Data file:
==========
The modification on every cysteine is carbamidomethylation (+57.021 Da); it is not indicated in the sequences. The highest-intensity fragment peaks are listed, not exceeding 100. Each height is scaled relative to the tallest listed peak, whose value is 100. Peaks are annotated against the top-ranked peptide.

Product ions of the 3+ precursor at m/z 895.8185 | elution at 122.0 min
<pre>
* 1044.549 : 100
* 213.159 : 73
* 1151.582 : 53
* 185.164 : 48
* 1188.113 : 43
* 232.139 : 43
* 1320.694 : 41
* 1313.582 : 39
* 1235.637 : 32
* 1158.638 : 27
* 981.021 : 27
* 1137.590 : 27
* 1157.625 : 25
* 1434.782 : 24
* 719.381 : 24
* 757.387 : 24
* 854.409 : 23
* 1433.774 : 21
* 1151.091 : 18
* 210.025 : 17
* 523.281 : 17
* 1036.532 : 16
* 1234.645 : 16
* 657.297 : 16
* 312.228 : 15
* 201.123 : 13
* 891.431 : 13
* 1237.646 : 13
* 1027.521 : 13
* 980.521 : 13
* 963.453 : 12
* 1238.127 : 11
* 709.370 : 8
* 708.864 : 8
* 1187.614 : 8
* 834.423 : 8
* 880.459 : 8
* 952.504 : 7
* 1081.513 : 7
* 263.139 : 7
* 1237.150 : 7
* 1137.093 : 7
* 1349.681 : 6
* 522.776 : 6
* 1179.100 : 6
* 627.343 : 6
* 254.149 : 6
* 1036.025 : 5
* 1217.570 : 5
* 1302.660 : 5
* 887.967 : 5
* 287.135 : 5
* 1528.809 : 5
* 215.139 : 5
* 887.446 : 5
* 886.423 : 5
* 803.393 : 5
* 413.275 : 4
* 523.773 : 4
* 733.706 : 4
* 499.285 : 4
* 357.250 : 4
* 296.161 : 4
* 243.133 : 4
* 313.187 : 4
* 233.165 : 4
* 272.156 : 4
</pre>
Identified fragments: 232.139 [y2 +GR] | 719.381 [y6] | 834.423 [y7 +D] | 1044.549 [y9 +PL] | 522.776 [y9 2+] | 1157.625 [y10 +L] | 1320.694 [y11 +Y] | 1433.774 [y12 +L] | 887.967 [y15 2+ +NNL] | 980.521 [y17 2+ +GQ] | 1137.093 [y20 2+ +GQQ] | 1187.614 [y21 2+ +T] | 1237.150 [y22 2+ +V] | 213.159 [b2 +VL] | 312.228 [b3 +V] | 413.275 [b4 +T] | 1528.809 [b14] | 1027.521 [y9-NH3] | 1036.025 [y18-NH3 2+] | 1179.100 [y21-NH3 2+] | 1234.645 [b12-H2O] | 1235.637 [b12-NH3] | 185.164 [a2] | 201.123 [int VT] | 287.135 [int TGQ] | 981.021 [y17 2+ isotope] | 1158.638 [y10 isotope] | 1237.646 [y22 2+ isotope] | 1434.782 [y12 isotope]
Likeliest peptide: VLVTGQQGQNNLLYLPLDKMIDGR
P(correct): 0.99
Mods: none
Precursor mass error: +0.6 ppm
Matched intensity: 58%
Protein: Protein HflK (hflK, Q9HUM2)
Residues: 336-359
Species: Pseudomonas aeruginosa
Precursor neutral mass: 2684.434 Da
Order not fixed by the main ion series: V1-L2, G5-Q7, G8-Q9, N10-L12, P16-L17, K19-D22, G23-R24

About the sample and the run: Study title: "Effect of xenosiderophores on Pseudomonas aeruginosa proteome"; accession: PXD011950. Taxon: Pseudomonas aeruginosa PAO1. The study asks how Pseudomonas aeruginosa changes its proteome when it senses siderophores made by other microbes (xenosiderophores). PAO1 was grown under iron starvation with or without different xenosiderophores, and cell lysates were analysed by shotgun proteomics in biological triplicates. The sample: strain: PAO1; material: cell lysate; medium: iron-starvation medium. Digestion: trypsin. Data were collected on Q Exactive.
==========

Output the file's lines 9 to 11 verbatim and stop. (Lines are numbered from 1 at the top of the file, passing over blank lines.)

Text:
* 232.139 : 43
* 1320.694 : 41
* 1313.582 : 39